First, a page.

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Goodbye to Lady Justice

Are we witnessing the end of justice and equality before the law in America?

On April 15, the Department of Justice announced that the still-unnamed police officer who shot Ashli Babbitt during the protests at our Capitol in early January would not be charged with her death. We still have no real explanation as to why the 5’2”, 110-pound Babbitt, surrounded by police, was killed.

On April 14, Samuel Montoya, an Infowars staffer who caught Babbitt’s shooting on film, had his front door smashed in by federal agents who arrested him and threw him in jail for being inside the Capitol that day.

A month after the Jan. 6 protests at the Capitol, Felicia Konold, pregnant and the mother of a 10-year-old boy, was asleep in her bed when armed FBI agents raided her trailer, took her away from her son, and interrogated her for a week. She is now on house arrest, forbidden the use of social media, and is facing the possibility of a 30-year prison sentence.

Her crime? While on vacation, Konold visited Washington D.C. and attended the Trump rally on Jan. 6. She casually entered the Capitol building under the impression that guards were allowing people inside. She left when asked to do so.

Unlike Konold, who is at least now back home with her son, some of the protestors arrested that day continue to languish in D.C. jails. One of these prisoners, Ryan Samsel, was apparently beaten so severely by these guards that he lost partial vision in one eye. His attorney, Stephan Metcalf, reports, “Other inmates said his face looked like a tomato that had been stomped on.”

In Brooklyn Center, Minnesota, where a white police officer, Kim Potter, shot a black man resisting arrest, the city’s mayor, Mike Elliott, demanded she be immediately fired. When City Manager Curt Boganey insisted the officer be given due process, the city council fired him and put the mayor in charge of the police department.

Meanwhile, rioters protesting the shooting in Brooklyn Center pillaged stores and lit fires with what seems to be little reaction from the police or the authorities. At the same time, in Portland, Oregon, 200 rioters attacked a police station and the police themselves, lighting fires, throwing rocks, and using slingshots to shoot ball bearings at officers.

Number of arrests made that night in Portland? Zero.

In Minneapolis, Officer Derek Chauvin is being tried for the death of George Floyd. Will Chauvin receive a fair trial, or will the jury find him guilty as charged, fearful not just of more riots, but for their lives and the lives of their family members as well? 

And whatever happened to all the alleged political corruption on the federal level? One wonders if Hunter Biden, for example, was guilty of crimes in the Ukraine and China, or if the FBI is indeed investigating his laptop. Furthermore, was Joe Biden complicit in his son’s alleged chicanery?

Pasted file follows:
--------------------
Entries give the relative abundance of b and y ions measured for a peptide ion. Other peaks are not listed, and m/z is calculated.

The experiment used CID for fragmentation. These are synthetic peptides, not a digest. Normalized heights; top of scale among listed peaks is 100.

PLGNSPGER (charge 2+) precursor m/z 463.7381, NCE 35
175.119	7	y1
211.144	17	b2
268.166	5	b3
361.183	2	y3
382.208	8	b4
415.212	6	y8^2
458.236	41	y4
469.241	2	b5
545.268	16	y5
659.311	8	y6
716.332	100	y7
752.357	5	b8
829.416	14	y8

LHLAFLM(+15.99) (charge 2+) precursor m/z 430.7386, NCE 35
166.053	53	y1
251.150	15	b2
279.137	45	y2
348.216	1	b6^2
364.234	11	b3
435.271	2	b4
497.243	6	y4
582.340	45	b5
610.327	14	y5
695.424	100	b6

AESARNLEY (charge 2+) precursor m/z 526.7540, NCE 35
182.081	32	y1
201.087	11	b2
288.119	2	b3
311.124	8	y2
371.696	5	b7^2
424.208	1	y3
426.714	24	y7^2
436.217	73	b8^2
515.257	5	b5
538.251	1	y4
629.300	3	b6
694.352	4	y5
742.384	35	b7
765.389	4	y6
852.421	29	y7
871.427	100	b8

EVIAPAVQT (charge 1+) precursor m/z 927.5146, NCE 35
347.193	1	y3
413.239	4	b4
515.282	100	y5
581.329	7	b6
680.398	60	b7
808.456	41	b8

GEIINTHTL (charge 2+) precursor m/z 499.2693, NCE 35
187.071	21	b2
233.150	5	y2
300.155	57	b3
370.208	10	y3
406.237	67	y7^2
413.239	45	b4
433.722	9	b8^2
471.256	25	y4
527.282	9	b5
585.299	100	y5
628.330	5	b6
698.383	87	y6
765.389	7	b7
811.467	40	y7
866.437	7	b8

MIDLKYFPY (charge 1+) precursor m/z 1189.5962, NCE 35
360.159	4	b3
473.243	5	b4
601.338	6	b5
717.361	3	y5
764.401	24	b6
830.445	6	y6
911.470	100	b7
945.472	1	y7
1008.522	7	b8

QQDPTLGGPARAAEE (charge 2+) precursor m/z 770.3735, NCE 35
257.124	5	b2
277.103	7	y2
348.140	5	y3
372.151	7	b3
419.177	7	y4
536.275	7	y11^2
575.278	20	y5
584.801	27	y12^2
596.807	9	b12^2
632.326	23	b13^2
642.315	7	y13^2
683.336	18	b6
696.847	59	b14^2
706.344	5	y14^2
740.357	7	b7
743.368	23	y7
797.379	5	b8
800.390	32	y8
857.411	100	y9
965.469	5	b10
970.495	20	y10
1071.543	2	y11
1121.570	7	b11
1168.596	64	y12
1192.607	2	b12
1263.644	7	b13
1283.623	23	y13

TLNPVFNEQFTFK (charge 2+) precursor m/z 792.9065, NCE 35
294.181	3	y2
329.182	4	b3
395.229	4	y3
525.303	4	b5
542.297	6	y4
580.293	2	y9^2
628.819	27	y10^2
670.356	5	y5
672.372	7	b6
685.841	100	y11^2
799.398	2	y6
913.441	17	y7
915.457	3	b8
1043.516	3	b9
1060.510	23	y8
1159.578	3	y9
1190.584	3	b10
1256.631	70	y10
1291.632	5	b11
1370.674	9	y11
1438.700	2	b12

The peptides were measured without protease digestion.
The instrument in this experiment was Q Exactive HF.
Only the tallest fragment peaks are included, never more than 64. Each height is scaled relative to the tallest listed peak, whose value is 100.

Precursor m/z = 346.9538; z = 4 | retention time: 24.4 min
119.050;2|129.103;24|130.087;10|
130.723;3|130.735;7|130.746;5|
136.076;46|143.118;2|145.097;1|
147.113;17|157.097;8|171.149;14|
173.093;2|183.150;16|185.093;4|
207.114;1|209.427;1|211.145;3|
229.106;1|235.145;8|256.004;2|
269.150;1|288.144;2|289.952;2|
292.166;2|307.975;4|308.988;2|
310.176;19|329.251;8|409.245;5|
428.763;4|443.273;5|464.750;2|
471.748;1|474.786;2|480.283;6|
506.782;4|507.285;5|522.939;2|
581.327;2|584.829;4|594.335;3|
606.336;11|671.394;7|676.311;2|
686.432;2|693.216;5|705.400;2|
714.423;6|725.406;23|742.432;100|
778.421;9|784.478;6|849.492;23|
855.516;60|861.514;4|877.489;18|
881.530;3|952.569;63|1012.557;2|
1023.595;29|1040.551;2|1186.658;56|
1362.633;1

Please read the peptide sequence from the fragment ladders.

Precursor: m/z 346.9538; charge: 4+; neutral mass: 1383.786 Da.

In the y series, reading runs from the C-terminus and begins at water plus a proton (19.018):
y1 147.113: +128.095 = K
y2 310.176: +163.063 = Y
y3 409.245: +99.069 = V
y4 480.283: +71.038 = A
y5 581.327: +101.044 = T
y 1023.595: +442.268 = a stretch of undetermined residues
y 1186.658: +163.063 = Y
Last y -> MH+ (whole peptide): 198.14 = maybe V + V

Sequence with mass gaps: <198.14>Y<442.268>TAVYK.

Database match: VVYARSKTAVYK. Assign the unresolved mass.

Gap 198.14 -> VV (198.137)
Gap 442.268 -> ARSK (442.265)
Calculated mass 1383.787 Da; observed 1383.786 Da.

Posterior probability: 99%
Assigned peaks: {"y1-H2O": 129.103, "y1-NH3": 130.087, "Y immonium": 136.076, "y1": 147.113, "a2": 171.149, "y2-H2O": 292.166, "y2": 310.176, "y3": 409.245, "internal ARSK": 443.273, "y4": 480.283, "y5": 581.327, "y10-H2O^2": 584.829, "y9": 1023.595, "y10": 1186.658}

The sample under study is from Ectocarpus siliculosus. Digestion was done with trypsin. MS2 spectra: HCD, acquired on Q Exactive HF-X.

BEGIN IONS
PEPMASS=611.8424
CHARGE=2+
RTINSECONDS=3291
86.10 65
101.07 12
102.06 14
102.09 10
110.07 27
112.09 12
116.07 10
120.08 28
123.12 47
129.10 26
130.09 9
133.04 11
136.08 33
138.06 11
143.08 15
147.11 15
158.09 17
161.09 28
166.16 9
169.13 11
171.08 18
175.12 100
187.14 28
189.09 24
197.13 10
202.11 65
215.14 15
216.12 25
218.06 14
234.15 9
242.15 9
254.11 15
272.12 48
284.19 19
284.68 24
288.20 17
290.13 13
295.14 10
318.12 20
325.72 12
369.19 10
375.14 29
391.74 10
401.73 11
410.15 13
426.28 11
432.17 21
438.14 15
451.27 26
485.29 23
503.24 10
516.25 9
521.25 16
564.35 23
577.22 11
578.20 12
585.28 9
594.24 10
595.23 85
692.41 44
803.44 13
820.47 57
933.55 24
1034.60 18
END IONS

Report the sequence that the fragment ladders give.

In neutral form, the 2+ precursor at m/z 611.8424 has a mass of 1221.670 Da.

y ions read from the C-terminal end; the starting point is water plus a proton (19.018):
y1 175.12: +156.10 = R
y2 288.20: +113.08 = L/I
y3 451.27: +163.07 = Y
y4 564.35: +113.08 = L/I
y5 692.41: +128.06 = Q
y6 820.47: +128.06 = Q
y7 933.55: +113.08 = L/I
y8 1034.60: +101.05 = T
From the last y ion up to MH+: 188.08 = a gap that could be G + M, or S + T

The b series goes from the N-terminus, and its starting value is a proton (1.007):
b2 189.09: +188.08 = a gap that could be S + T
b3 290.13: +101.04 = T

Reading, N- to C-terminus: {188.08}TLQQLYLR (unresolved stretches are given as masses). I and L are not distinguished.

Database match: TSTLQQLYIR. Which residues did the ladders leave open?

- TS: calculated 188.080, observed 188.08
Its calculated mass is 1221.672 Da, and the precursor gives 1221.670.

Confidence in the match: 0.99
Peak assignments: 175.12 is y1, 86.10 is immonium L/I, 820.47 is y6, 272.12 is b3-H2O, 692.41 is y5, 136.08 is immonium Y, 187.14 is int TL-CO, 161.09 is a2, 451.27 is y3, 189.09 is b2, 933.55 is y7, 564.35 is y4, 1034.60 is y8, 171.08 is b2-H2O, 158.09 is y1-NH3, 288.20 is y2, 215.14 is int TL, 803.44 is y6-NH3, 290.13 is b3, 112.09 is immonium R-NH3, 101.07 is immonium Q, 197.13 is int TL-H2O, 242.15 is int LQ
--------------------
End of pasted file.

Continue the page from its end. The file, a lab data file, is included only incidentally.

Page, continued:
In economics, the “trickle-down theory” holds that reducing taxes on businesses and corporations will allow money to flow from these entities into society at large. Does the same hold true for our legal system? Will the corruption we see at the federal level trickle down to the lower courts?

We used to take pride in our judicial system with its courts, lawyers, and trials. Many of us believed in the system, even when that system reflected the failings of flawed human beings and prejudices. “All persons are equal before the law” was never a complete reality, but it was the ideal, as was the belief of the accused being innocent until proven guilty.

There was a time, too, when many of our courthouses featured a statue of Lady Justice, a blindfolded woman holding scales in one hand and a sword in the other. The blindfold represented justice delivered impartially, without regard to class, status, power, or money. The scales depicted the weighing of the strength of each case’s support and opposition. The sword conveyed the idea that justice can be delivered decisively and with the authority of the law.

In many cases today, some people have stripped Lady Justice of her blindfold, removing fairness and replacing it with bias. Some have a hand on those scales, tipping them without regard to fair play. The sword remains, but more and more it has become a symbol of authoritarianism.

If we continue down this road, then we will do what protestors and rioters have done to other statues in the last three years. We will topple Lady Justice and send her smashing to the pavement.

Whatever will take her place on that pedestal should terrify us all.

Jeff Minick

Jeff Minick

Jeff Minick lives in Front Royal, Virginia, and may be found online at jeffminick.com. He is the author of two novels, Amanda Bell and Dust on Their Wings, and two works of non-fiction, Learning as I Go and Movies Make the Man.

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